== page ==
Wednesday, September 21, 2011

Keeping in Touch: Making International Partnerships Work

The posts to Santé Carolina have been few in the past months due to some shifts in my work patterns and the end of the Gillings Visiting Professorship. There’s much more to be said about the French health system and I will post more materials in the coming weeks.

I’d like to talk a bit about managing international projects and the difficult process of connecting institutions with different cultures separated by many miles. The EHESP is both a new school of public health but also an established component of the French public health scene. It was deeply embedded in the system of training managers of hospitals and public health structures in France. It’s transformation into the EHESP and its turn toward a more academic direction have not been without problems.

The University of North Carolina’s Gillings School of Global Public Health has also undergone a recent transformation with the change in name and a conscious effort to make itself globally relevant. The UNC school has been connected tightly to the public health structure of North Carolina and the region for many years and served as the primary training grounds for many local and state health directors and program leaders for many years. It has developed over recent decades a strong academic and research enterprise. Some might say that it has replaced its emphasis on community programs with a more detached academic style.

My goal for the Gillings Visiting Professorship was to try to bring these two institutions closer together as I saw interesting parallels between the two. Both institutions were trying to mix a tight connection to the formal, government roles of public health with an academic and research culture. Both had engendered creative solutions to the problems of their health care systems beyond public health and within prevention and public health. And both were stretching to link to global health issues in Africa and Asia.

I also saw how the two institutions were approaching similar challenges in different ways. UNC was pioneering work in leadership training and on-line delivery of classes. The EHESP was organizing teaching in more effective units of instruction—week-long modules and special part-time work spread over a year. UNC was creating new emphasis areas in informatics and data for decision making while the EHESP was organizing focused training in humanitarian program leadership and management and has organized a graduate program that spanned multiple countries in Europe.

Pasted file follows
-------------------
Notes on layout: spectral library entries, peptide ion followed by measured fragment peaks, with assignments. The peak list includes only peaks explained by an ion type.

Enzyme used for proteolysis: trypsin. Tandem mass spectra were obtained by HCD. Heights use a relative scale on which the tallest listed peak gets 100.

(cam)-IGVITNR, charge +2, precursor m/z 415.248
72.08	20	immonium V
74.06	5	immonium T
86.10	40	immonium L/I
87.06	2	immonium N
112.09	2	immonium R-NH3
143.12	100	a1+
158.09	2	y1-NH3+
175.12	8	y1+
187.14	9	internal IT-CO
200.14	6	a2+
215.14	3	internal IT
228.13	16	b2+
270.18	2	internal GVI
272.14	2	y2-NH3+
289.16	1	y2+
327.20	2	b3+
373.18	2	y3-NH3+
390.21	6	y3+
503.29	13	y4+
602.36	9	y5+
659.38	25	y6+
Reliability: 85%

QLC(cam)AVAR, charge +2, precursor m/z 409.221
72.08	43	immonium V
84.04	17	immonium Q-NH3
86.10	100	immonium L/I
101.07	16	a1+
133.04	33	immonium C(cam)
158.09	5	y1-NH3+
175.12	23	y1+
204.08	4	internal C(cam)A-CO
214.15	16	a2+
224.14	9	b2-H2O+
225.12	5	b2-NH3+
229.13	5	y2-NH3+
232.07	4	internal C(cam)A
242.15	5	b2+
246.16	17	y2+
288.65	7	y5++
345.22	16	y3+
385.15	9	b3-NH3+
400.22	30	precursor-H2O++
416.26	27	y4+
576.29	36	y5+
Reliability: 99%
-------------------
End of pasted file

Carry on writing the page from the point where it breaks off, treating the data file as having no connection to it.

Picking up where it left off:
Both institutions had much to learn from each other. Unfortunately, that challenge has only partly been taken up. Both institutions must cope with and service their local communities and live with the bounds of their funding and activity constraints. At UNC the budget for the school is strongly party controlled by the North Carolina General Assembly. The state is facing a time of strain in its finances and the legislature has chosen to cut the University’s allocation. This directly affects the school and it absorbed an 18% cut in its state funds. This is a challenge as well as good reason to pay less attention to international work that may distract leaders from the time consuming work on getting to know international partners.

The EGHESP has been challenged by the clash of cultures that emerged when it quickly pivoted toward new masters and doctoral programs, hired in new people and created new programs. The school was moving very quickly and some felt left behind. Its troubles were highlighted by public demonstrations by staff that prompted an external review.

These challenges are transient in the long run and likely to be replaced by others. But the conditions and characteristics of the two institutions that would make them useful partners, remains.

Some strong and persistent connections have been built and there is a continuing flow of faculty and students between the two institutions I will continue to teach in the MPH program in Paris and others will join me as their time is available. We have brought students from he MPH program to Chapel Hill for their practica and that will continue. We have taken doctoral students to share their work with their counterparts in Paris and Rennes and that should continue.

No one can deny the extra effort it takes to work on different continents and the costs of that distance are real. I remain convinced that the effort is worth the pay off.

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